Textile and Apparel Trade Issues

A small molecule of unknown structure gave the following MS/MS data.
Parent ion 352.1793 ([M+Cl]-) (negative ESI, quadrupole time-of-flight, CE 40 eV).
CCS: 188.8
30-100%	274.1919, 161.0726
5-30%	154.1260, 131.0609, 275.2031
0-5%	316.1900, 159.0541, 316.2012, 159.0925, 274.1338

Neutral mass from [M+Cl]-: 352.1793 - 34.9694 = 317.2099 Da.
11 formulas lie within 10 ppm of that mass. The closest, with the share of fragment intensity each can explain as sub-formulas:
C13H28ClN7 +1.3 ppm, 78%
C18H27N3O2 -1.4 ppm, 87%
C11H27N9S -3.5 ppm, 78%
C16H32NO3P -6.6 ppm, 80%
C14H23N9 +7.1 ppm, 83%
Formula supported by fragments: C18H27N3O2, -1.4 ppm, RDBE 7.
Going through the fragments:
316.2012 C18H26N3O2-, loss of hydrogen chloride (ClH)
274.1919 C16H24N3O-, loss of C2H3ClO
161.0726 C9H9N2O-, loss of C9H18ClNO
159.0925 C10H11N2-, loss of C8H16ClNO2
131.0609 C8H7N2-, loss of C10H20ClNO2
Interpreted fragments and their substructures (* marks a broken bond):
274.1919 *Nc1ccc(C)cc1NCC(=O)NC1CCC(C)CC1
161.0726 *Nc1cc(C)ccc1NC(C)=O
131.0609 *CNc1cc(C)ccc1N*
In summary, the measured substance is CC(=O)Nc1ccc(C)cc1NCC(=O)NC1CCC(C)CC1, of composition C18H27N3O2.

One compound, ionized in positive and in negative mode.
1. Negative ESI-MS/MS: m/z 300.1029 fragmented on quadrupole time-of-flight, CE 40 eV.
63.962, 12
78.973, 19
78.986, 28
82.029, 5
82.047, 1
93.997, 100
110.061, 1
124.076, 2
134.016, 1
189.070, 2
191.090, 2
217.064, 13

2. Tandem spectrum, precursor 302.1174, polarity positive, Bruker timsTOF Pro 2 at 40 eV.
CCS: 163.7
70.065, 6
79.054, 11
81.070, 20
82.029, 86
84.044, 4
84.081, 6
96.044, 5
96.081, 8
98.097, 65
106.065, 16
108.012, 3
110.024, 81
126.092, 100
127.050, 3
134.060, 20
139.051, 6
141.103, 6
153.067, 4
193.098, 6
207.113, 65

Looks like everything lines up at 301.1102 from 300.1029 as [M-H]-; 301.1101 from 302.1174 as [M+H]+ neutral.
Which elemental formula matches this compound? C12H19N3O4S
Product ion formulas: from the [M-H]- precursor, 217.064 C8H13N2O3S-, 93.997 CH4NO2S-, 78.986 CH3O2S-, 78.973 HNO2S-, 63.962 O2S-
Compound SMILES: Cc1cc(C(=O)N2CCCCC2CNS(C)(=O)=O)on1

Order Code RS20436 Updated September 9, 2002 CRS Report for Congress Received through the CRS Web Textile and Apparel Trade Issues Bernard A. Gelb Specialist in Industry Economics Resources, Science, and Industry Division Summary Because of their importance to the U.S. economy and to many U.S. trade partners, textiles and apparel have been major issues in trade relations with a number of countries and regions. In attempts to resolve conflicts between the interests of exporters and importers, a number of agreements (multilateral and bilateral) have been signed over the years generally restricting, the quantities of textiles and apparel traded. Developing countries, whose exports have been limited, believe that developed countries have unfairly delayed import liberalization, and continue to press for accelerated implementation of the phase-out of quotas. Congress eased trade terms on textiles and apparel from Andean, Caribbean, and sub-Saharan nations in its latest move to boost economic growth in poorer regions. This report will be updated as events warrant.1 The Economics of Textile and Apparel Production and Trade Textile and apparel manufacture, and international trade in those products, have been important elements of economic activity and growth since the Industrial Revolution. Major reasons are (1) textiles and apparel are basic items of consumption in all countries, and (2) textile and apparel manufacture – particularly apparel – is labor-intensive, requiring relatively little fixed capital for entrepreneurs to establish production facilities. Thus, these industries are major generators of employment. Modest capital requirements contributed to textiles and apparel being among the major industries at the start of the Industrial Revolution and being important to developing countries now. The share of total manufacturing value added accounted for by textile and apparel production among developing countries was triple that for industrialized countries in 2000.2 Lower wage rates in developing countries together with the labor-intensiveness of textile and apparel manufacture tend to give developing countries a comparative advan- 1 CRS analyses and references to CRS reports on a wide variety of trade issues can be found in CRS’s electronic briefing book on trade [http://www.congress.gov/brbk/html/ebtra1.html.] 2 United Nations, Industrial Development Organization. International Yearbook of Industrial Statistics 2002. Vienna: 2002. p. 55. Congressional Research Service ˜ The Library of Congress CRS-2 Table 1. U.S. Trade in Textiles and Apparel (millions of current dollars) Textile Mill Products Year 1973 1980 1989 1994 1997 1999 2001 Exports Imports 926 2,488 2,803 5,269 7,225 7,697 8,798 1,423 2,034 4,786 6,534 8,369 9,029 9,214 Balance -497 454 -1,983 -1,265 -1,144 -1,332 -416 Apparel & Fabricated Textile Products Exports Imports Balance 381 1,604 2,380 6,350 9,654 9,291 8,331 2,261 6,543 25,509 38,561 50,190 59,114 67,161 -1,880 -4,939 -23,129 -32,211 -40,536 -49,823 -58,830 1 11 months data at an annual rate. Sources: U.S. Department of Commerce, International Trade Administration. U.S. Industrial Outlook, various editions; U.S. International Trade Commission Dataweb (compiled from U.S. Departments of Commerce and Treasury data). tage in textile and apparel manufacture. Thus, textile and apparel manufacture is tending to shift to developing countries, with textiles and apparel constituting large portions of their exports. Textile and apparel manufacture (measured by constant-dollar value added) in industrialized countries decreased between 1980 and 2000, whereas textile and apparel manufacture in developing countries increased.3 Between 1980 and 1999, textile and apparel exports of developing economies (in nominal dollars) sextupled while developed economies’ textile and apparel exports rose 125%. Textiles and apparel comprised 13% of developing economies’ exports in 1999, versus 4% for developed economies.4 U.S. Textile and Apparel Production and Trade In contrast to industrialized countries as a whole, U.S. production of textiles and of apparel rose between 1980 and 2000; total U.S. manufacturing output, however, doubled between 1980 and 2000.5 U.S. output of both textiles and apparel fell in 2001, reflecting the economic recession. More significant to many in the textile and apparel industries, employment in those industries fell by 44% and 55%, respectively, between 1980 and 2001. Nevertheless, the two industries together employed over one million people in 2001, or 6% of total manufacturing employment. Some of the decline in U.S. textile and apparel employment is linked to gains in productivity, and some to increases in importation of textiles and apparel. Textile manufacturing output per hour rose 3.8% per year on average between 1980 and 2000; the corresponding figure for apparel was 3.9%. U.S. imports of textiles in 2001 (in current dollars) were 4½ times their 1980 level; and 2001 apparel imports were more than ten times their 1980 level. Imports of textiles and apparel exceeded exports by $59 billion in 3 United Nations. op. cit. p. 58-59. 4 United Nations. 1994 International Trade Statistics Yearbook, Vol. II. New York: 1995. p. S-20, 76, 92; 1999 International Trade Statistics Yearbook, Vol. II. New York: 2000. p. S-42, 98, 114. 5 These output changes are based upon industrial production indexes, which are designed to reflect changes in production volumes, rather than in value added (used by the United Nations). CRS-3 2001. U.S. textiles have fared less badly with respect to trade than apparel because textile production is less labor-intensive, more easily automated, and, as a major input to apparel, can be exported to serve as inputs to apparel that then is exported to the United States. The considerable extent of U.S. textile and apparel trade with developing countries is indicated by the following: For U.S. exports, 5 of the top 15 textile destinations and 8 of the top 15 apparel destinations in 2001 were developing countries. For U.S. imports, 4 of the top 15 textile sources and 8 of the top 15 apparel sources were developing countries in 2001. Mexico was among all four top-five groups; and China was fifth as a textile exporter and first as an apparel exporter to the United States.6 Textile and Apparel Trade Agreements Because of their importance to the U.S. economy and to many trade partners of the United States, textiles and apparel have been major issues in U.S. trade relations with a number of countries and regions. Attempts to resolve the conflicts between the interests of exporters and importers have resulted in a number of agreements – bilateral and multilateral – bearing on, and generally restricting textile and apparel trade. Agreement on Textiles and Clothing. The current Agreement on Textiles and Clothing (ATC) is a WTO adaptation of the Multifiber Arrangement (MFA), which came into being in 1974. The MFA, extended several times, was a set of rules governing bilaterally-negotiated agreements, mainly between developing and developed countries, that applied quantitative restrictions when surges of imports of particular products caused, or threatened to cause, damage to the industry of the importing country.7 The ATC, which replaced the MFA on January 1, 1995, is a transitional instrument that phases out existing quotas, improves access to the textile markets of developing countries, and places trade in textiles and apparel under the rules governing other products. The ATC provides for a 10-year transition period for producers in developed countries to plan for and adjust to prospective intensified competition from developing countries. All quotas on textile and apparel imports are to cease to exist January 1, 2005. A notable component of the ATC is the provision that allows importing countries to impose transitional safeguard mechanisms to protect against damaging surges of imports of products not under quota and not yet integrated under WTO rules. In a four-step process of liberalization, importing countries have the choice of how much of each (defined) product category to liberalize at which step; and they can defer liberalization of the most "sensitive" products until the last step.8 Thus, the nature of this procedure has not maximized the satisfaction of many exporting countries, who see it as a constraint on their economic growth. They believe it is unfair, and want a faster phase-out of quotas. 6 The trade information is based upon data from the Dataweb database compiled by the U.S. International Trade Commission from U.S. Departments of Commerce and Treasury data. 7 The MFA departed from the basic rules of the General Agreement on Tariffs and Trade (as does the ATC), particularly with respect to the principle of non-discrimination. 8 See CRS Report RS20889, Textile and Apparel Quota Phaseout: Some Economic Implications, by Bernard A. Gelb. A description of the provisions of the ATC can be found on the WTO Internet web site: [http://www.wto.org]. Click on “Documents” and then “Legal Texts.” CRS-4 Dispute Settlement. Despite the extensive body of WTO rules, disputes between member countries arise. Disputes arising under WTO agreements may be resolved under the WTO Dispute Settlement Understanding (DSU). Under the DSU, panels are established to investigate complaints and make findings. The DSU strengthens earlier dispute resolution procedures and practice (established under the General Agreement on Tariffs and Trade). There have been about one dozen complaints concerning textiles and/or apparel formally brought against or brought by the United States; nearly all cases have been resolved through pre-adjudication agreement, compliance with the recommendation of the Dispute Settlement Body (DSU), or settlement after the DSU recommendation. A number of other disputes have been settled by bilateral negotiation.9 China. On November 15, 1999, the United States and China reached an agreement covering a wide range of bilateral trade issues. Regarding textiles and apparel, the 1999 agreement incorporated the 1997 textile and apparel agreement between the two countries. Major elements of that agreement were (a) China, upon accession to the WTO, will "catch up" to the ATC schedule of quota phaseouts by 2005 for other WTO members, but the United States retains the right to impose safeguard measures through the end of 2008, allowing continuation of some quotas under some conditions (under ground rules in effect before WTO establishment), and (b) China will significantly lower its tariffs on a wide range of textile and apparel products, and not impose new nontariff barriers.10 P.L. 106286 granted permanent normal trade relations status to China upon its accession to the WTO, but also created mechanisms to monitor China’s compliance with WTO and other trade agreements. Negotiations on China’s accession terms were completed in September 2001; China officially joined the WTO on December 11, 2001. U.S. textile and apparel importers praised the agreement, particularly regarding the ending of quotas. U.S. textile manufacturers were disappointed that the agreement did not provide for continuation of quotas on Chinese textiles and apparel for 10 years, a phase-out duration faced by other WTO members; and the industry trade group expressed concern over expectations of U.S. job and production losses. U.S. labor, as represented by the AFL-CIO, criticized the agreement as failing to protect workers' and human rights. Developing Countries: Issues and Initiatives Push for Accelerated Phaseout. As indicated above, developing countries, whose exports of textiles and apparel have been limited, believe that developed countries have unfairly deferred substantial liberalization of imports, and are eager for acceleration of the benefits of existing agreements. Before and during the WTO Seattle Ministerial 9 For details on and discussion of the DSU, see CRS Report RS20088, Dispute Settlement in the World Trade Organization: An Overview, by Jeanne J. Grimmett, or the Dispute Settlement page of CRS’ electronic briefing book on trade on CRS’ web site. In addition, the dispute settlement page of the WTO web site has extensive information on the dispute settlement process and the status and disposition of complaints. See [http://www.wto.org] and click on “disputes.” 10 This agreement served as a necessary step toward China’s accession to the WTO. On May 24, 2000, the House of Representatives approved permanent normal trade relations with China. For more on U.S.-China trade relations in general and textile and apparel trade in particular, see CRS Issue Brief IB91121, China-U.S. Trade Issues, by Wayne M. Morrison, and CRS Report 97-371, China-U.S. Textile Trade: Growth and Confrontation, by Edward Rappaport. CRS-5 Meeting (November 30 to December 3, 1999), much of the negotiations related to textiles and apparel pertained to this issue. The developing countries received some support from the European Union and Japan for acceleration of implementation of existing agreements. Notwithstanding the failure of the Seattle Ministerial and the slow movement toward a new general round of trade talks, phase-out of the ATC textile and apparel import restrictions is proceeding; and developing countries continue to press for accelerated implementation of the ATC. Those countries won modest gains at the Doha Ministerial (November 10-14, 2001). The Ministerial’s final declaration included agreement to negotiations aimed at (a) reducing or eliminating tariffs, particularly regarding products of export interest to developing countries, without any prior exclusions, and (b) reducing or eliminating non-tariff barriers. In this provision and others, the special needs and interests of developing and least developed countries are to be taken into account. Congressional Initiatives. The U.S. Congress has made efforts to stimulate economic growth in poorer regions of the world, mainly by providing textile and apparel trade benefits. Among its latest efforts, Congress has eased trade terms on textiles and apparel from Caribbean, sub-Saharan, and Andean region nations. Given the large role usually played by textiles and apparel in early industrial development, it is reasonable to expect that these industries would be among the first to grow rapidly in these regions. The Caribbean and Central America. The Caribbean Basin Economic Recovery Act (CBERA) established the Caribbean Basin Initiative (CBI), putting into law (effective January 1, 1984) trade preferences (and some other benefits) in the form of unilateral preferential treatment (duty-free, or at duty rates lower than those generally applicable) for most articles imported from 24 beneficiary countries. The Caribbean Basin Economic Recovery Expansion Act of 1990 made the program permanent. Eligible for duty-free preference were all otherwise dutiable products except certain import-sensitive items, which included textiles and apparel subject to textile agreements.11 However, the tariff and quota treatment of imports from Mexico under the North American Free Trade Agreement put imports from the countries intended to benefit from CBERA at a disadvantage vis à vis imports from Mexico. Congress has considered and passed legislation to address this. Andean Countries. The Andean Trade Preference Act (ATPA) (P.L. 102-182, Title II) provided a 10-year period of duty free or reduced-rate treatment of selected products from Bolivia, Colombia, Ecuador, and Peru that excluded textiles and apparel. This limited program, enacted in part to counter illicit drug production and trade by enhancing other economic opportunities, has produced limited results; and it expired December 4, 2001. After a delay, Congress reinstated and extended the scope of the benefits to include some textile and apparel products (see below). Sub-Saharan Africa. Africa presently exports only small amounts of textile and apparel products to the U.S. market. Important measures to improve U.S. economic relations with sub-Saharan Africa began in the mid-1990s. In 1994, the Uruguay Round 11 There is a special program for apparel assembled in a CBERA country and imported under the “production sharing” provision, provided it is assembled from fabric formed and cut in the United States. Under this, regular duty rates are applied to a base that excludes the value of U.S.-origin components. Such products may be imported from CBERA countries above the regular quotas up to bilaterally agreed “guaranteed access levels” (GAL) at the regular duty rate. CRS-6 Agreements Act (P.L. 103-465) directed the Administration to develop an Africa trade and development policy and report on this policy to Congress annually for five years. The Administration's first report spurred Congressional interest in African economic growth and in improving U.S.-sub-Saharan economic relations. The Partnership for Economic Growth and Opportunity in Africa, announced by President Clinton in 1997, supported economic reforms in Africa and encouraged closer economic ties between the United States and Africa, and included ideas Congress already was considering. 106th and 107th Congresses. Together with several other measures, the Trade and Development Act of 2000 (P.L. 106-200, enacted May 18, 2000) liberalized trade with qualifying sub-Saharan and Caribbean Basin counties. Title I, the African Growth and Opportunity Act (AGOA), gave preferential treatment to certain apparel articles from countries meeting transhipment requirements and contained broad provisions aimed at encouraging economic development and trade. Items admitted duty-free and quota-free include apparel assembled from fabrics wholly formed and cut in the United States and yarn wholly formed in the United States, apparel cut and assembled or knit-to-shape from fabrics or yarns wholly formed in the United States, knit-to-shape sweaters made from certain wools, and certified handmade and folklore articles. Certain other apparel items are free of duties and quantitative restrictions up to a specified level of imports. Title II (Caribbean Basin Trade Partnership Act) focused mainly on the preferential treatment of textile and apparel products. It added several eligibility criteria and set the transitional period of CBERA preferential treatment to run from October 1, 2000 through September 30, 2008. Articles accorded duty-free and quota-free treatment include apparel assembled in a beneficiary country from fabric wholly formed and cut in the United States from U.S.-made yarn, or from a fabric made in the United States from U.S.- made yarn cut in a beneficiary country, and sewn with U.S.-made yarn. The Trade Act of 2002 (P.L. 107-210), in addition to providing trade promotion authority to the President, liberalizing trade adjustment assistance to workers, effectively reinstates and liberalizes the Andean Trade Preference Act and liberalizes benefits under CBERA and AGOA under Title XXXI. The Andean provisions extend the ATPA to December 31, 2006 and newly include certain textile and apparel items as eligible for duty-free treatment. Caribbean Basin benefits are liberalized through a substantial increase in the quota ceilings for knit-to-shape apparel and exclusion of the cost of trimmings and findings from the cost of U.S. fabric components. Sub-Saharan benefits are liberalized by a clarification that apparel assembled from knit-to-shape components made in the United States and garments from components cut both in the United States and beneficiary countries are eligible for preferential treatment, and it increases the import cap on certain duty-free apparel items. However, P.L 107-210 also specifies that all dying, printing, and finishing of U.S.-made fabric incorporated in imported apparel must occur in the United States for that apparel to be eligible for CBERA or ATPA benefits.12 12 For more discussion of legislation regarding trade with sub-Saharan Africa, the Caribbean, and the Andean regions, see CRS Report RS20063, U.S. Sub-Saharan Africa Trade and Investment: Programs and Policy Direction, by Lenore Sek, CRS Issue Brief IB95050, Caribbean Basin Interim Trade Program: CBI/NAFTA Parity, by Vladimir Pregelj, and CRS Report RL30790, The Andean Trade Preference Act: Background and Issues for Reauthorization, by J. F. Hornbeck.